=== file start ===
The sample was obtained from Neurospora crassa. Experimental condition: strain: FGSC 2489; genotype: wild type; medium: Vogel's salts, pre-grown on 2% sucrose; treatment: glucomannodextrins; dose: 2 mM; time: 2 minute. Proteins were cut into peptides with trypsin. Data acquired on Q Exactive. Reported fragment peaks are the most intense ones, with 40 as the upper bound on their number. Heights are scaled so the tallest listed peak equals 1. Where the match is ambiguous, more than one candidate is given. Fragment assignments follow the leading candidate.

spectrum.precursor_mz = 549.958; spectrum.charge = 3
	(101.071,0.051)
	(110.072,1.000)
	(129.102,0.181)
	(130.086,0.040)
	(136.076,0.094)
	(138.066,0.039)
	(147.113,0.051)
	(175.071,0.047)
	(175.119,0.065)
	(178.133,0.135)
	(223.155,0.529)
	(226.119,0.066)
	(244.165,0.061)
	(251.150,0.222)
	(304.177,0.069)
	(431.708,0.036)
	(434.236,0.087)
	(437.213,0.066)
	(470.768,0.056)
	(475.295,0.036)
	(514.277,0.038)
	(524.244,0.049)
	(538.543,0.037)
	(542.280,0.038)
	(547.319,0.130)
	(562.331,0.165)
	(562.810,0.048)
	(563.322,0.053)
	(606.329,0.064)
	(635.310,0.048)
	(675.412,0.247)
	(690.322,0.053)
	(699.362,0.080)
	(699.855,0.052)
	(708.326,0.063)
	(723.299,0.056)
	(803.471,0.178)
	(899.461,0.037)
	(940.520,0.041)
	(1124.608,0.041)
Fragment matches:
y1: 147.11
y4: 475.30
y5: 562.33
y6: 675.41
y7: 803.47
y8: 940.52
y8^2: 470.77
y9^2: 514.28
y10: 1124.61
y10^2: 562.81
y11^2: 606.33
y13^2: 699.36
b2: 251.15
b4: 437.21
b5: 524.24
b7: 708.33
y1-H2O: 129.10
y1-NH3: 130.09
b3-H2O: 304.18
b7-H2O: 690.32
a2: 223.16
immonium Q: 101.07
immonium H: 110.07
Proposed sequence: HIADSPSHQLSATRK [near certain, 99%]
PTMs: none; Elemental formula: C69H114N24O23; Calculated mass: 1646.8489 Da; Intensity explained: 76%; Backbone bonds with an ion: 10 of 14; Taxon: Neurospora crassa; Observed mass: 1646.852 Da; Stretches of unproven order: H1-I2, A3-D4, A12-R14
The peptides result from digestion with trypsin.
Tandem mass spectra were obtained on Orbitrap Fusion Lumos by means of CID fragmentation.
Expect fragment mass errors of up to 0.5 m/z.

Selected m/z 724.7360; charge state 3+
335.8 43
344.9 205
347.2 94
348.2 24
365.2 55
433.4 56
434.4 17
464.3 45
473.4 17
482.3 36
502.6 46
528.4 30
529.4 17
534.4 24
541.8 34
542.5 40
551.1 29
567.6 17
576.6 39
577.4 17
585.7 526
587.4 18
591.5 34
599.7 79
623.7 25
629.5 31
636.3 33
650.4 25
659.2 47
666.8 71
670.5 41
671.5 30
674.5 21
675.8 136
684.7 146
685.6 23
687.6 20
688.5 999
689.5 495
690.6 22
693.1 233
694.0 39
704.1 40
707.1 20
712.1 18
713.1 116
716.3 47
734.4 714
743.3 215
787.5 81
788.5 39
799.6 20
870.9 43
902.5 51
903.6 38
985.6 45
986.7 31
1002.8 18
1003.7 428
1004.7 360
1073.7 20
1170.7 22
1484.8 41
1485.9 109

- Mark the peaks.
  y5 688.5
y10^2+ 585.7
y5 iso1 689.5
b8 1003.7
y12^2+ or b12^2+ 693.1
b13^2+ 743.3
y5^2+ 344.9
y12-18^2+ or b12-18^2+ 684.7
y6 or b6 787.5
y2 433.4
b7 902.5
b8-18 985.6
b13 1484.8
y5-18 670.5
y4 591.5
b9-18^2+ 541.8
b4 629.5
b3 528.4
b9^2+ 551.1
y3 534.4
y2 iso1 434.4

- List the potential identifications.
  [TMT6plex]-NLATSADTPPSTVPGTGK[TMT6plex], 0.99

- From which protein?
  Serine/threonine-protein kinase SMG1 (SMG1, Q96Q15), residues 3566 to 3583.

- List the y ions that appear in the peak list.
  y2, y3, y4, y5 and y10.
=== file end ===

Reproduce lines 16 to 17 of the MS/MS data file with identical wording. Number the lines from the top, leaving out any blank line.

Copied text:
	(251.150,0.222)
	(304.177,0.069)